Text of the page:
The chef behind Sing Lung HK Cheong Fun has over 40 years of dim sum experience under his belt. At the mere age of 13, he stopped schooling to work in Hong Kong tea houses and worked his way up to becoming a dim sum chef at hotels. Eventually, he found his way to Singapore and joined Crystal Jade as an Executive Chef, overseeing dim sum operations for a total of 13 years.
And there he was, making chee cheong fun at a nondescript coffee shop along Beach Road.
Sing Lung HK Cheong Fun opened in January 2022, but despite being only open for eight months, it has garnered quite a bit of popularity and recognition, including a Michelin Bib Gourmand in July 2022. You can find the humble stall nestled along the stretch of coffee shops beside Golden Mile Food Centre.
It’s run by a husband-and-wife team, chef Kong Yiu Man and Chan Pik Yung, both of whom were born and raised in Hong Kong, so you can spot them chatting to their customers in fluent Cantonese while you’re waiting for your food.
The menu is straightforward enough. There’s a total of seven dishes, five of which are chee cheong fun, and the remaining two being porridge and glutinous rice.
When I arrived on a hot Tuesday afternoon, I had expected there to be a long queue, especially given the stall’s recent hype from being awarded the Michelin Bib Gourmand. Instead, I was pleasantly surprised to find one or two folks in the queue, and despite every single chee cheong fun order being made fresh on the spot, I managed to get my food within 10 minutes. Score!
What I tried at Sing Lung HK Cheong Fun
The first dish I tried was the Plain Cheong Fun (S$3). The ‘plain’ in the dish name refers to the filling of the chee cheong fun, but don’t belittle this authentic Hong Kong dim sum dish— it comes packed with plenty of flavour thanks to its sauces, which is a mix of sesame, peanut, soy sauce and sweet sauce.
This was a stunning dish. The chee cheong fun itself was unbelievably soft and thin, and I didn’t have to chew because they disintegrated in my mouth like silken tofu. The punch of flavour came from the sauces: the peanut sauce with its gritty, nutty sweetness, the sesame with its fragrance, and the hint of saltiness from the soy sauce.
All in all, this was a dish that blew me away. I was worried that not having any filling would make it plainer than usual, but the fantastic mix of sauces more than made up for it as it created a velvety smooth texture that was packed with umami flavours.
Before I knew it, I had wolfed down two whole rolls of chee cheong fun before I even tried the others.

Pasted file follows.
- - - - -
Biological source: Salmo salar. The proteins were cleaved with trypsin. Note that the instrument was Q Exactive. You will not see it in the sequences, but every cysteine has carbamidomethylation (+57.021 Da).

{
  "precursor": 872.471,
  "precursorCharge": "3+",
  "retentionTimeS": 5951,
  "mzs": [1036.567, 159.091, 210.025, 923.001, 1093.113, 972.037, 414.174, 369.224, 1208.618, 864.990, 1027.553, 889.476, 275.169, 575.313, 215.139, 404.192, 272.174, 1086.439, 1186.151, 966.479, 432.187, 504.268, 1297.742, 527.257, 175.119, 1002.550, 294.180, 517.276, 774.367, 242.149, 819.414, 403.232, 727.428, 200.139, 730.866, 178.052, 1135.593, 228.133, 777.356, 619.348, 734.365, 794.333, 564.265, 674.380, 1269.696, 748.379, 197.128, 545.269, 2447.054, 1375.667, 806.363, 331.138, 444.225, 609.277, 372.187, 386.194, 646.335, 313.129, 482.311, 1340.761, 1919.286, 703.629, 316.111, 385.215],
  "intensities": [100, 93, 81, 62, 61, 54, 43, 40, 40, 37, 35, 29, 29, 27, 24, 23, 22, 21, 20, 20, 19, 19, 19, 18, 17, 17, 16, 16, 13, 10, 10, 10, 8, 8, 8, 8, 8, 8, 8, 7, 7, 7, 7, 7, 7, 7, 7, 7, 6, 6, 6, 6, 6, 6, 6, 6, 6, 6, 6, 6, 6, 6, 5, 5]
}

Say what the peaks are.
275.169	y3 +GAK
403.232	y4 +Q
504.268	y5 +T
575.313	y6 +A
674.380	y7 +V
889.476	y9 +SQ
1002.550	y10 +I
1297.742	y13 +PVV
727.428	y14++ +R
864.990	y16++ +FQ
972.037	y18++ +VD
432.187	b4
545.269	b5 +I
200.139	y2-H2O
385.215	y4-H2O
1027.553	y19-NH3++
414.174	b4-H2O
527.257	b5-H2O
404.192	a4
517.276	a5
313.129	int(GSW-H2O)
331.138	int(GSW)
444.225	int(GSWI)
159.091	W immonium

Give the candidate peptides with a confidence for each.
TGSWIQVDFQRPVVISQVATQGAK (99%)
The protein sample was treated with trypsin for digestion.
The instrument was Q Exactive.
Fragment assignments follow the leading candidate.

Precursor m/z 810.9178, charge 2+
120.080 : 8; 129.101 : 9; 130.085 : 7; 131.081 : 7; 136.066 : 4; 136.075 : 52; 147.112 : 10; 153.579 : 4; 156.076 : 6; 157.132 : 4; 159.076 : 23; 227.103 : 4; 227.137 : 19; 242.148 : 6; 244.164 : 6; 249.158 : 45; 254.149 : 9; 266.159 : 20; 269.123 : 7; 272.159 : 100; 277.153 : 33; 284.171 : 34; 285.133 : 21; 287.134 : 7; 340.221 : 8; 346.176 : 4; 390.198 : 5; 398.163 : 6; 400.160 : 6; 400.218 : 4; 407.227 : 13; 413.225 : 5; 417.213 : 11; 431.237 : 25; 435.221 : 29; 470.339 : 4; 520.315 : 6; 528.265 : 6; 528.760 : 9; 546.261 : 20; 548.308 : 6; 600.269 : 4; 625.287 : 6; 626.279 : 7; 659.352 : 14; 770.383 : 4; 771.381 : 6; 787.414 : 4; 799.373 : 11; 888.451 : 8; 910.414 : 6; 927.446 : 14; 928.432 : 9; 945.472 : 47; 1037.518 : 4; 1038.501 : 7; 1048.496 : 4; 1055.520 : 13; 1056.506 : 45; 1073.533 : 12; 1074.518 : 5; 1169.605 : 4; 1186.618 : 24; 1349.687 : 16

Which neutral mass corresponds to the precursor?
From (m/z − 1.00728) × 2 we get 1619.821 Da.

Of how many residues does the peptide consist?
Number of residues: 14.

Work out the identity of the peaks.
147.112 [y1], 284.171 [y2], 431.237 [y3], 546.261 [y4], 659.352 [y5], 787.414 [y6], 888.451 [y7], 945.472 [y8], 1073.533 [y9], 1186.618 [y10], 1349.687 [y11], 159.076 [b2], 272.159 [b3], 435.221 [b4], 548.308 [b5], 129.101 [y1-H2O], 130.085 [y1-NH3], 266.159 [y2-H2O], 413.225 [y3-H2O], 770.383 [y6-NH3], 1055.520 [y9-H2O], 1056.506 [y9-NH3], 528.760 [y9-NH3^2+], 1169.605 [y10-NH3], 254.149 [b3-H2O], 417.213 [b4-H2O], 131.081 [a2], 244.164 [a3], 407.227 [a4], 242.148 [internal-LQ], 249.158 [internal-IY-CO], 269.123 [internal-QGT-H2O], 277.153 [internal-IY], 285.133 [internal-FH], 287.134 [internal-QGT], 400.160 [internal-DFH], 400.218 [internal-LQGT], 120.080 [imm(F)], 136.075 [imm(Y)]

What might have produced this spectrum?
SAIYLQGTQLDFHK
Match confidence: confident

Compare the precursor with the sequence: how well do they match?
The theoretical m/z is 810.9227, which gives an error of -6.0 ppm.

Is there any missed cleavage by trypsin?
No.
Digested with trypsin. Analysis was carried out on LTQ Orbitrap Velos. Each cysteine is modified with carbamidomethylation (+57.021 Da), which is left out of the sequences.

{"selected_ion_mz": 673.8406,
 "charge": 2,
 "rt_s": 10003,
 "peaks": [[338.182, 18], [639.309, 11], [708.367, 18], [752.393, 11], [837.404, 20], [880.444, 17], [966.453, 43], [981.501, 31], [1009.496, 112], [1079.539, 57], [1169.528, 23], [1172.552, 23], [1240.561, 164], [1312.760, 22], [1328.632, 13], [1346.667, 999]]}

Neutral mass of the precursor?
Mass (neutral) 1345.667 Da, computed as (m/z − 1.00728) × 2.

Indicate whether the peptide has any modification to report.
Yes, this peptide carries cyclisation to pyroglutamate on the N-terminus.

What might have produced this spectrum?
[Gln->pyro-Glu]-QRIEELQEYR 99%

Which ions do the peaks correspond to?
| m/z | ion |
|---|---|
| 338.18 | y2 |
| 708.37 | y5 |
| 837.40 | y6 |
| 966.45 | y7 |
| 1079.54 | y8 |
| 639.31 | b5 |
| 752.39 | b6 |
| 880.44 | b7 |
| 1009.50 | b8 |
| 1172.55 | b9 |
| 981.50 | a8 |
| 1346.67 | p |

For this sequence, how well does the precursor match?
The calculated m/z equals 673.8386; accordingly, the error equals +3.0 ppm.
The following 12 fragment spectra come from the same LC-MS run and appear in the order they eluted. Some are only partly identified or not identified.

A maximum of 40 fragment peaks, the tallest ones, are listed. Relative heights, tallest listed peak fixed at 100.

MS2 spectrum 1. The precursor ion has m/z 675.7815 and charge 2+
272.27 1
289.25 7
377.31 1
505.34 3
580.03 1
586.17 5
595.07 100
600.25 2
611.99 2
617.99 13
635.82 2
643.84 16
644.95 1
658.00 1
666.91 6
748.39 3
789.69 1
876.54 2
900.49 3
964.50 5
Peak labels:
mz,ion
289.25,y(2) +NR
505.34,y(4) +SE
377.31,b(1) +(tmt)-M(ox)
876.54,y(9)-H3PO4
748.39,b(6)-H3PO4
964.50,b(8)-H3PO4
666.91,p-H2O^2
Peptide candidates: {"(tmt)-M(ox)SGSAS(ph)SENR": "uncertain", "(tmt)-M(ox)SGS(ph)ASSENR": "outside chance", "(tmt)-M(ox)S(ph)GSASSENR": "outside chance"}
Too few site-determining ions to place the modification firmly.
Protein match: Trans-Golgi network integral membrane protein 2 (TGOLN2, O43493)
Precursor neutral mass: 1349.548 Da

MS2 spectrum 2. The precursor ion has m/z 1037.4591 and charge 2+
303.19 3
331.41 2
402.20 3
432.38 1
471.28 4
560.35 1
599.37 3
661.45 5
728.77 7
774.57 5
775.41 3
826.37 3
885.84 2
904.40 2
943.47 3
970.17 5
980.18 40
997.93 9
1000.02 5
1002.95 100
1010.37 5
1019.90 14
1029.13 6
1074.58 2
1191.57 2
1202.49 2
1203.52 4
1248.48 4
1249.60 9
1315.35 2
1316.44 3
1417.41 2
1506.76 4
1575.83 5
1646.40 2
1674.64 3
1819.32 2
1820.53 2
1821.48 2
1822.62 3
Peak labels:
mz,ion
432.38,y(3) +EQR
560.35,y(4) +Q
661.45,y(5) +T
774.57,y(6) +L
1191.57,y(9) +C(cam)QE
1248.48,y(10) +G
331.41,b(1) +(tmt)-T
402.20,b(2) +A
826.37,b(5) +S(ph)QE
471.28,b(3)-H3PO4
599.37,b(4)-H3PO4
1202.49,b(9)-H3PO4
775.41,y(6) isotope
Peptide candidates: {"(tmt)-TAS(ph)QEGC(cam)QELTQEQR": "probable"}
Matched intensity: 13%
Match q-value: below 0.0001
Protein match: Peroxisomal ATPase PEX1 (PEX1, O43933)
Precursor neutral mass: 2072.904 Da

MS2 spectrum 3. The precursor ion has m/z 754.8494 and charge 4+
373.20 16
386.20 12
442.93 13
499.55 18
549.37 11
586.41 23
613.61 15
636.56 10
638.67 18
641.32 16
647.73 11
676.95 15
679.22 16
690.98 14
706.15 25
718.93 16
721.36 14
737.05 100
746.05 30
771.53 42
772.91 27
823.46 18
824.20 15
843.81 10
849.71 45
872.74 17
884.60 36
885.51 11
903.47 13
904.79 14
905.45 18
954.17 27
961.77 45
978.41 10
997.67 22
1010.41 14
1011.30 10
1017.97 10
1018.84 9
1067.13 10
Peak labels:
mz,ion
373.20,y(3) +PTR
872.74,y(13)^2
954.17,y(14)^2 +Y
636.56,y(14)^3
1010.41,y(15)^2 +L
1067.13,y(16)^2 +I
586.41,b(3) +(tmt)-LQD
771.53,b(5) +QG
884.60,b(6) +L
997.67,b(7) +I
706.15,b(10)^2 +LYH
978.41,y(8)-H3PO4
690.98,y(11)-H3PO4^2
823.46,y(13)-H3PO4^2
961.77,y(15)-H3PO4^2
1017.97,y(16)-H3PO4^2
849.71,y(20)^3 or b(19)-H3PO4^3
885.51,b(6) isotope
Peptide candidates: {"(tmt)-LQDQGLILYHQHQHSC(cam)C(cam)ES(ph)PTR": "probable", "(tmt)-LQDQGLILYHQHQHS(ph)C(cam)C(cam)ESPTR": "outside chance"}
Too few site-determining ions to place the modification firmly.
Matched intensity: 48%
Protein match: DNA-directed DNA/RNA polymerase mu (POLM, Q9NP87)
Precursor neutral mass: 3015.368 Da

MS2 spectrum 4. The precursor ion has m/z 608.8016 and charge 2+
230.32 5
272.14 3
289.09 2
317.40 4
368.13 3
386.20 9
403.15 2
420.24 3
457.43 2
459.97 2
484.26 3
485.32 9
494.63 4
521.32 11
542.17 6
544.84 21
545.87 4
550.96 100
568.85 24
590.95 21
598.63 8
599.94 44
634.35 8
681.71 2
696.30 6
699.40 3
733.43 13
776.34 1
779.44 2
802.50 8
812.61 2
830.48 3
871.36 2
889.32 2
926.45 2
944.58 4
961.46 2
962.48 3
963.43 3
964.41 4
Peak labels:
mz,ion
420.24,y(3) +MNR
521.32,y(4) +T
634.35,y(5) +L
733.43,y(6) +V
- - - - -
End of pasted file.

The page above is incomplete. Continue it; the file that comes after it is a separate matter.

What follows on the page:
Apart from the Hong Kong Plain Cheong Fun, Sing Lung HK Cheong Fun sells four types of chee cheong fun that would be familiar to most Singaporeans: Prawn Cheong Fun (S$4.50), Char Siew Cheong Fun (S$4.20), Mushroom Cheong Fun (S$3.80) and Chee Cheong Fun (S$2.80).
At Chef Yiu Man’s recommendation, I decided to get the Prawn Cheong Fun.
Like the Plain Cheong Fun, the silky sheets of chee cheong fun were incredibly soft and went well with the crunchy and fresh prawns. The chee cheong fun itself didn’t have much flavour, so I relied on the soy sauce for that well-needed salty kick.
Though undeniably not as full-bodied or filled with umami flavours as the Plain Cheong Fun, I still enjoyed the interplay of crunchiness and silkiness in this dish.
Be sure to add Sing Lung HK Cheong Fun’s homemade chilli. It’s salty, smoky, rich and absolutely addictive. This is what the Prawn Cheong Fun needed. I’d say that it’s more salty than spicy, so go light on it.
Last but not least, I tried Sing Lung HK Cheong Fun’s Century Egg Pork Congee (S$3).
While I expected velvety and creamy Cantonese porridge, Sing Lung HK Cheong Fun’s rendition was chunkier than expected, with visible gritty bits of rice grains. Despite that, it was still comforting, and I loved that it was littered with plenty of ingredients such that every spoonful of porridge had either a springy pork slice or earthy century egg.
This was such a simple yet satisfying meal that was executed superbly well. I was really impressed with the Plain Cheong Fun for its delicious sauce, and being able to enjoy silky smooth rolls of chee cheong fun expertly made by an ex-dim sum chef was such a joy.
Huge points too for its affordability, with the cheapest roll being the Chee Cheong Fun (S$2.80), and the priciest being the Prawn Cheong Fun (S$4.50). Yet, it’s safe to say that I’ll definitely return on a weekend for a comforting and straightforward chee cheong fun breakfast one day.
Expected damage: S$2.80 – S$6 per pax
The post Sing Lung HK Cheong Fun: Veteran HK dim sum chef whips up freshly made chee cheong fun from $2.80 appeared first on SETHLUI.com.